animals without the right to a fair trial as exemplified in dog pound
situations.

The aim is to ensure that no dog or other stray animal, whether working,
domestic or feral, can be held for more than 24 hours without proper
arrangements being made to ensure their ability to return to such employment as
they previously enjoyed.

This right will be restricted to animals who have been ‘chipped’ to
designate their status. Proper health checks will be carried out on detained
animals to ensure they do not lose the ability to perform the tasks they were
trained and employed to do.

It is not yet clear whether or not the employment status of the animals will
be a definitive criterion in assessing fair treatment.

Working Time Regulations

The Working Time Regulations will be extended immediately after 31 March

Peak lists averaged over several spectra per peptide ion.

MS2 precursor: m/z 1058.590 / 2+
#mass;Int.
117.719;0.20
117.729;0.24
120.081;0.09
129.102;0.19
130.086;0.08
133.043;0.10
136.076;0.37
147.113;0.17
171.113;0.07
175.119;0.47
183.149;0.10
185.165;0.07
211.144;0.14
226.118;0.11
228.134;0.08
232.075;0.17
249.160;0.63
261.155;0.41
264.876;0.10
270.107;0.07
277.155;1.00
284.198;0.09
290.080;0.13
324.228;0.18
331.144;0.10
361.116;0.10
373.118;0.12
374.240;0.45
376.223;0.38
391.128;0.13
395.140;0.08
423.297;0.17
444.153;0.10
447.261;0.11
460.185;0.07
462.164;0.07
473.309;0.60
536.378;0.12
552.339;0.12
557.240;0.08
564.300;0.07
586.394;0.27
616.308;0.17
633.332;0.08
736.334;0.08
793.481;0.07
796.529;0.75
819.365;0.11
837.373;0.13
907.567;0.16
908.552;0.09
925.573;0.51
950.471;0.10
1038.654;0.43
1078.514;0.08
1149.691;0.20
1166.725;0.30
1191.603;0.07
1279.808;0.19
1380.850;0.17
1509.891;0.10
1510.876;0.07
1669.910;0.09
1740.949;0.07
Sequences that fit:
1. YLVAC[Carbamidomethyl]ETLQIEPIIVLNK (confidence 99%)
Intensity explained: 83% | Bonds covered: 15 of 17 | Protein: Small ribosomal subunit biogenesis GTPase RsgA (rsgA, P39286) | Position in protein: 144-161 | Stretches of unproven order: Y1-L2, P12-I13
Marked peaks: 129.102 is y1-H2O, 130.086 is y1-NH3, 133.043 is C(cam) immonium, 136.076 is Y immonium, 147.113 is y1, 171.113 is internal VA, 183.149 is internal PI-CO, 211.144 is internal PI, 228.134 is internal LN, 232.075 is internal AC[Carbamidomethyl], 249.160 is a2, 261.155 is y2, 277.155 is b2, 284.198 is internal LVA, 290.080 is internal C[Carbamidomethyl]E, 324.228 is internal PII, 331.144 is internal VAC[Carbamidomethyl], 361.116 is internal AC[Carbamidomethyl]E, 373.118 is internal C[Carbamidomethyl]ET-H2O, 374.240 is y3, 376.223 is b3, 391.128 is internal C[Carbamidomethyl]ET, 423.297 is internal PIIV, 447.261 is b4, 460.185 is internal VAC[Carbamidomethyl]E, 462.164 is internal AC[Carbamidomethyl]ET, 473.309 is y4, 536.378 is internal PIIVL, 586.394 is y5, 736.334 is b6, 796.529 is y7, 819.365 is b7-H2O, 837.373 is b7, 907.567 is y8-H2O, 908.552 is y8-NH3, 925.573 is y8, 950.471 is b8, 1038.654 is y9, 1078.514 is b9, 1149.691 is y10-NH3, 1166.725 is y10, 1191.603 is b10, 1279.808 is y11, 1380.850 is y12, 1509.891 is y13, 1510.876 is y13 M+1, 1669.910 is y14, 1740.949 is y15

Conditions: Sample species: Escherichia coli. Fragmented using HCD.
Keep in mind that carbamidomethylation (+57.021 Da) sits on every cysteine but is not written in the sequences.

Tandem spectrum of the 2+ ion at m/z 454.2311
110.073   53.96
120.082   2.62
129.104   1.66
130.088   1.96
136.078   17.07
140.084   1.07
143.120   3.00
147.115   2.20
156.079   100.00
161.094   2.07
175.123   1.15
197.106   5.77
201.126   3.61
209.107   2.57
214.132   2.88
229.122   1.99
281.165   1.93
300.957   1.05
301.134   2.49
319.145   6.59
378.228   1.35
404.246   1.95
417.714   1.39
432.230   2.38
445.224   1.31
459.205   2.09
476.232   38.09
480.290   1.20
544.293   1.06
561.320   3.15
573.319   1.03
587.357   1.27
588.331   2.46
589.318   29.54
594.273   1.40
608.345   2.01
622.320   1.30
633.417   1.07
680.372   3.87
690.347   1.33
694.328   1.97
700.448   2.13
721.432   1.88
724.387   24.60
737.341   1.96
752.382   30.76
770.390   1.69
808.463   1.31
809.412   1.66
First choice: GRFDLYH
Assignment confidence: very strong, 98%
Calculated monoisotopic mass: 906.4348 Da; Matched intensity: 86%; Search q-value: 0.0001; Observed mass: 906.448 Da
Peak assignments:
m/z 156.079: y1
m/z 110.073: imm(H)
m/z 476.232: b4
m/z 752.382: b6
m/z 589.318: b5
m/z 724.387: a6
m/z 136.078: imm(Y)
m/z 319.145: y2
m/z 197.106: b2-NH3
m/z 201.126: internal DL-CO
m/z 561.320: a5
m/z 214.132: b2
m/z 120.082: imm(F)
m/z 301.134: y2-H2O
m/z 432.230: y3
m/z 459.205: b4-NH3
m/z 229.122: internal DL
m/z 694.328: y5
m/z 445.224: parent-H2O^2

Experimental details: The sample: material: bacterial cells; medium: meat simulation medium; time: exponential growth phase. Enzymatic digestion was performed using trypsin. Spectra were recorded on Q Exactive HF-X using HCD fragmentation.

2002, to ensure that all working animals, excluding police or armed forces’
dogs, horses or mammalian mascots, who count as serving officers for the
purposes of the law, will be entitled to regulated work breaks.

Equal opportunities legislation will not be amended since the new law is
directed at animals. Keepers and handlers are specifically defined under the
amended regulations with liability for ensuring equality passing to those with
temporary responsibility such as feeders, walkers and groomers.

It is anticipated that proposed veterinary sections of Employment Tribunals
will be co-ordinated for fast-track procedures for dogs and horses. In an
unusually far-sighted concession to the need to deal with matters on the spot,
animal cases will be heard in Rapid-Action Transit Positional or Interventional
Site Office Networks, a form of fast-acting transportational field arbitration.

Training required

Although the veterinary schools will have about a year to prepare courses
and train specialist occupational health teams, there will be an immediate
shortfall in personnel who are experienced not only in dealing with
occupational health matters but also in devising and implementing policies.

In the long-term, co-operation with vets will be required but the short-term
is with us here and now. All organisations where there are working animals need
to have either an occupational health service or access to one. Risk